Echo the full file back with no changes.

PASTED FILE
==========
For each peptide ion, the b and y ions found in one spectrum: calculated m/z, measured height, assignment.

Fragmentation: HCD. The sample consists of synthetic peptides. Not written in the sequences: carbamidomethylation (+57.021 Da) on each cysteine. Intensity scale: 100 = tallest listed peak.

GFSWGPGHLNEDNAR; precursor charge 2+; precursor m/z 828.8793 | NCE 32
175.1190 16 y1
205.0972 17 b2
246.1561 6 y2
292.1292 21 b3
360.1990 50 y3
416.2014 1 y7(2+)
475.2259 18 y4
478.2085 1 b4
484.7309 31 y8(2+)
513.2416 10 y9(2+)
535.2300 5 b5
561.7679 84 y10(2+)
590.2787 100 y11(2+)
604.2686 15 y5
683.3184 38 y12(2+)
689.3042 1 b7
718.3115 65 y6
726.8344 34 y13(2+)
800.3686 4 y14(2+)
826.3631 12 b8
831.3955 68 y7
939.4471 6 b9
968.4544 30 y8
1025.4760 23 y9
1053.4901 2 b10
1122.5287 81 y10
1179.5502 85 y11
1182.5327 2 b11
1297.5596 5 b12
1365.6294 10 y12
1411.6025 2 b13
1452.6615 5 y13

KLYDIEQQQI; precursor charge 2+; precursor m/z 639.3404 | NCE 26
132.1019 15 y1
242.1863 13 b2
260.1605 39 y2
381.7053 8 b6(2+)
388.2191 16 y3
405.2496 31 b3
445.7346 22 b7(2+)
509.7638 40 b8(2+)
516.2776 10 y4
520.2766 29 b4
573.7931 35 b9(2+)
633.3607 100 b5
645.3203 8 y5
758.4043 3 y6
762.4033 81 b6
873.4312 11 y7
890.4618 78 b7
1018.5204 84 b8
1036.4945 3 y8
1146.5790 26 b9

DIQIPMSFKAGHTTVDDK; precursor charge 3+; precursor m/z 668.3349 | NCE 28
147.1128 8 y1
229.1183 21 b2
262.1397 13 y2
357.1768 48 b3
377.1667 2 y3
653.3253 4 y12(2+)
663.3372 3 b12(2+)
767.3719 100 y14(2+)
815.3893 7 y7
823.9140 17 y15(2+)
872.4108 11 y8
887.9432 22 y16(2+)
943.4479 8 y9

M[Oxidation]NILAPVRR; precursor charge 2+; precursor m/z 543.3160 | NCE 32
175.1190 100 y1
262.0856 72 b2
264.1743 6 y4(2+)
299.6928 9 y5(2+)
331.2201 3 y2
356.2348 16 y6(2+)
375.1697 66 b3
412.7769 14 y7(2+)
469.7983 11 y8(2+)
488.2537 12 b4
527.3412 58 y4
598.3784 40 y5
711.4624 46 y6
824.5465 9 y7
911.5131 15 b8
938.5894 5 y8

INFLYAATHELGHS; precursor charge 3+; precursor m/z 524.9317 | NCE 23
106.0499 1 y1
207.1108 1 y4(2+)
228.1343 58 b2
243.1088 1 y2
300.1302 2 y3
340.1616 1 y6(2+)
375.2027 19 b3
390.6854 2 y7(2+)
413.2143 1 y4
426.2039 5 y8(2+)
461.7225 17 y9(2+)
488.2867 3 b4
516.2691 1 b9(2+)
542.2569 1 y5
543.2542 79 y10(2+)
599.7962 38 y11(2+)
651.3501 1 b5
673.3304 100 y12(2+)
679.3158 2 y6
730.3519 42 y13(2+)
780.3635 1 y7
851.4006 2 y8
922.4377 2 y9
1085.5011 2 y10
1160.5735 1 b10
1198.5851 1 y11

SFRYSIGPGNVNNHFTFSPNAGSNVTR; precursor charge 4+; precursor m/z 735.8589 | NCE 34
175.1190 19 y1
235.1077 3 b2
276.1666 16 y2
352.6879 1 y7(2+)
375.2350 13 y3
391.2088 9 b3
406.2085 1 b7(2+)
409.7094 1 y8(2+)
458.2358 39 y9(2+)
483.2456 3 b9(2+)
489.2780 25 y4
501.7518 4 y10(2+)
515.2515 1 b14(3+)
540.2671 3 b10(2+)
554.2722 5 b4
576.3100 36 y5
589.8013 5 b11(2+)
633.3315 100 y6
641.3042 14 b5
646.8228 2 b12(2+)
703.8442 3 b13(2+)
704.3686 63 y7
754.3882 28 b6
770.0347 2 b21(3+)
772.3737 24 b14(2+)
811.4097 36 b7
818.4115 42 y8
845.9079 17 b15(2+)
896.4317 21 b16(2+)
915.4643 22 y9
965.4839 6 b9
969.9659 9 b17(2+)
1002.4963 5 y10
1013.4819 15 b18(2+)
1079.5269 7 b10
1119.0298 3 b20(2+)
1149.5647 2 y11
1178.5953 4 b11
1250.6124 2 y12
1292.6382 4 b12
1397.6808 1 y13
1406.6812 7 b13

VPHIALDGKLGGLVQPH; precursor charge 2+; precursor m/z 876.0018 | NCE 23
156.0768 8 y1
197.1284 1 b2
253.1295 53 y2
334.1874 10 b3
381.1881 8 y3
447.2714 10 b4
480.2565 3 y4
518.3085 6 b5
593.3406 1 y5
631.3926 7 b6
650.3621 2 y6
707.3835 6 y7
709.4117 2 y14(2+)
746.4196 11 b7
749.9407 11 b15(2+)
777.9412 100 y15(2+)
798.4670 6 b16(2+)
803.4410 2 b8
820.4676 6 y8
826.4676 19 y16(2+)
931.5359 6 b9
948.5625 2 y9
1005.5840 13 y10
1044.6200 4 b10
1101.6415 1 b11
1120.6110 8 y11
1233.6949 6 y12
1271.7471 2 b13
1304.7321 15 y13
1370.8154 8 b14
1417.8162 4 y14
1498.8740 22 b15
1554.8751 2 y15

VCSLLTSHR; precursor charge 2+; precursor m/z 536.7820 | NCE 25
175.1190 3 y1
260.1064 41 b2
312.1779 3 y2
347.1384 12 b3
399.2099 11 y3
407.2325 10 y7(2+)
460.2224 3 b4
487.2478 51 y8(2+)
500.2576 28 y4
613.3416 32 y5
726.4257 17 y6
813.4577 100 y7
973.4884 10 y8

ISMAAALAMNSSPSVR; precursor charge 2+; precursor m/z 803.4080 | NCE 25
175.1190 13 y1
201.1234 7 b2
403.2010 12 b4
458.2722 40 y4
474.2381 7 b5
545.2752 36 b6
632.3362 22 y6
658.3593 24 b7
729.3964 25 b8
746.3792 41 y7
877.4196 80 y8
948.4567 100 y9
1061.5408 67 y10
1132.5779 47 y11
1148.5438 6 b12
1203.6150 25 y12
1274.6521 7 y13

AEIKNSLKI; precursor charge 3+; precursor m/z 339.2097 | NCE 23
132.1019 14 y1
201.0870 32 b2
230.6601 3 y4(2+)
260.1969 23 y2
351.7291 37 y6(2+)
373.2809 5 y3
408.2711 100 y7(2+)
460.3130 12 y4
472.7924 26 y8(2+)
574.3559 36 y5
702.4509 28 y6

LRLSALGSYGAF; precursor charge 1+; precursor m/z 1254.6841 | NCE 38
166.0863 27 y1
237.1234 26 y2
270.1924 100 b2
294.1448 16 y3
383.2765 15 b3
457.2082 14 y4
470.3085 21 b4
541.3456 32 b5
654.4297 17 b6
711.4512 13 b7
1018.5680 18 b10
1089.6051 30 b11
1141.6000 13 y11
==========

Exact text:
For each peptide ion, the b and y ions found in one spectrum: calculated m/z, measured height, assignment.

Fragmentation: HCD. The sample consists of synthetic peptides. Not written in the sequences: carbamidomethylation (+57.021 Da) on each cysteine. Intensity scale: 100 = tallest listed peak.

GFSWGPGHLNEDNAR; precursor charge 2+; precursor m/z 828.8793 | NCE 32
175.1190 16 y1
205.0972 17 b2
246.1561 6 y2
292.1292 21 b3
360.1990 50 y3
416.2014 1 y7(2+)
475.2259 18 y4
478.2085 1 b4
484.7309 31 y8(2+)
513.2416 10 y9(2+)
535.2300 5 b5
561.7679 84 y10(2+)
590.2787 100 y11(2+)
604.2686 15 y5
683.3184 38 y12(2+)
689.3042 1 b7
718.3115 65 y6
726.8344 34 y13(2+)
800.3686 4 y14(2+)
826.3631 12 b8
831.3955 68 y7
939.4471 6 b9
968.4544 30 y8
1025.4760 23 y9
1053.4901 2 b10
1122.5287 81 y10
1179.5502 85 y11
1182.5327 2 b11
1297.5596 5 b12
1365.6294 10 y12
1411.6025 2 b13
1452.6615 5 y13

KLYDIEQQQI; precursor charge 2+; precursor m/z 639.3404 | NCE 26
132.1019 15 y1
242.1863 13 b2
260.1605 39 y2
381.7053 8 b6(2+)
388.2191 16 y3
405.2496 31 b3
445.7346 22 b7(2+)
509.7638 40 b8(2+)
516.2776 10 y4
520.2766 29 b4
573.7931 35 b9(2+)
633.3607 100 b5
645.3203 8 y5
758.4043 3 y6
762.4033 81 b6
873.4312 11 y7
890.4618 78 b7
1018.5204 84 b8
1036.4945 3 y8
1146.5790 26 b9

DIQIPMSFKAGHTTVDDK; precursor charge 3+; precursor m/z 668.3349 | NCE 28
147.1128 8 y1
229.1183 21 b2
262.1397 13 y2
357.1768 48 b3
377.1667 2 y3
653.3253 4 y12(2+)
663.3372 3 b12(2+)
767.3719 100 y14(2+)
815.3893 7 y7
823.9140 17 y15(2+)
872.4108 11 y8
887.9432 22 y16(2+)
943.4479 8 y9

M[Oxidation]NILAPVRR; precursor charge 2+; precursor m/z 543.3160 | NCE 32
175.1190 100 y1
262.0856 72 b2
264.1743 6 y4(2+)
299.6928 9 y5(2+)
331.2201 3 y2
356.2348 16 y6(2+)
375.1697 66 b3
412.7769 14 y7(2+)
469.7983 11 y8(2+)
488.2537 12 b4
527.3412 58 y4
598.3784 40 y5
711.4624 46 y6
824.5465 9 y7
911.5131 15 b8
938.5894 5 y8

INFLYAATHELGHS; precursor charge 3+; precursor m/z 524.9317 | NCE 23
106.0499 1 y1
207.1108 1 y4(2+)
228.1343 58 b2
243.1088 1 y2
300.1302 2 y3
340.1616 1 y6(2+)
375.2027 19 b3
390.6854 2 y7(2+)
413.2143 1 y4
426.2039 5 y8(2+)
461.7225 17 y9(2+)
488.2867 3 b4
516.2691 1 b9(2+)
542.2569 1 y5
543.2542 79 y10(2+)
599.7962 38 y11(2+)
651.3501 1 b5
673.3304 100 y12(2+)
679.3158 2 y6
730.3519 42 y13(2+)
780.3635 1 y7
851.4006 2 y8
922.4377 2 y9
1085.5011 2 y10
1160.5735 1 b10
1198.5851 1 y11

SFRYSIGPGNVNNHFTFSPNAGSNVTR; precursor charge 4+; precursor m/z 735.8589 | NCE 34
175.1190 19 y1
235.1077 3 b2
276.1666 16 y2
352.6879 1 y7(2+)
375.2350 13 y3
391.2088 9 b3
406.2085 1 b7(2+)
409.7094 1 y8(2+)
458.2358 39 y9(2+)
483.2456 3 b9(2+)
489.2780 25 y4
501.7518 4 y10(2+)
515.2515 1 b14(3+)
540.2671 3 b10(2+)
554.2722 5 b4
576.3100 36 y5
589.8013 5 b11(2+)
633.3315 100 y6
641.3042 14 b5
646.8228 2 b12(2+)
703.8442 3 b13(2+)
704.3686 63 y7
754.3882 28 b6
770.0347 2 b21(3+)
772.3737 24 b14(2+)
811.4097 36 b7
818.4115 42 y8
845.9079 17 b15(2+)
896.4317 21 b16(2+)
915.4643 22 y9
965.4839 6 b9
969.9659 9 b17(2+)
1002.4963 5 y10
1013.4819 15 b18(2+)
1079.5269 7 b10
1119.0298 3 b20(2+)
1149.5647 2 y11
1178.5953 4 b11
1250.6124 2 y12
1292.6382 4 b12
1397.6808 1 y13
1406.6812 7 b13

VPHIALDGKLGGLVQPH; precursor charge 2+; precursor m/z 876.0018 | NCE 23
156.0768 8 y1
197.1284 1 b2
253.1295 53 y2
334.1874 10 b3
381.1881 8 y3
447.2714 10 b4
480.2565 3 y4
518.3085 6 b5
593.3406 1 y5
631.3926 7 b6
650.3621 2 y6
707.3835 6 y7
709.4117 2 y14(2+)
746.4196 11 b7
749.9407 11 b15(2+)
777.9412 100 y15(2+)
798.4670 6 b16(2+)
803.4410 2 b8
820.4676 6 y8
826.4676 19 y16(2+)
931.5359 6 b9
948.5625 2 y9
1005.5840 13 y10
1044.6200 4 b10
1101.6415 1 b11
1120.6110 8 y11
1233.6949 6 y12
1271.7471 2 b13
1304.7321 15 y13
1370.8154 8 b14
1417.8162 4 y14
1498.8740 22 b15
1554.8751 2 y15

VCSLLTSHR; precursor charge 2+; precursor m/z 536.7820 | NCE 25
175.1190 3 y1
260.1064 41 b2
312.1779 3 y2
347.1384 12 b3
399.2099 11 y3
407.2325 10 y7(2+)
460.2224 3 b4
487.2478 51 y8(2+)
500.2576 28 y4
613.3416 32 y5
726.4257 17 y6
813.4577 100 y7
973.4884 10 y8

ISMAAALAMNSSPSVR; precursor charge 2+; precursor m/z 803.4080 | NCE 25
175.1190 13 y1
201.1234 7 b2
403.2010 12 b4
458.2722 40 y4
474.2381 7 b5
545.2752 36 b6
632.3362 22 y6
658.3593 24 b7
729.3964 25 b8
746.3792 41 y7
877.4196 80 y8
948.4567 100 y9
1061.5408 67 y10
1132.5779 47 y11
1148.5438 6 b12
1203.6150 25 y12
1274.6521 7 y13

AEIKNSLKI; precursor charge 3+; precursor m/z 339.2097 | NCE 23
132.1019 14 y1
201.0870 32 b2
230.6601 3 y4(2+)
260.1969 23 y2
351.7291 37 y6(2+)
373.2809 5 y3
408.2711 100 y7(2+)
460.3130 12 y4
472.7924 26 y8(2+)
574.3559 36 y5
702.4509 28 y6

LRLSALGSYGAF; precursor charge 1+; precursor m/z 1254.6841 | NCE 38
166.0863 27 y1
237.1234 26 y2
270.1924 100 b2
294.1448 16 y3
383.2765 15 b3
457.2082 14 y4
470.3085 21 b4
541.3456 32 b5
654.4297 17 b6
711.4512 13 b7
1018.5680 18 b10
1089.6051 30 b11
1141.6000 13 y11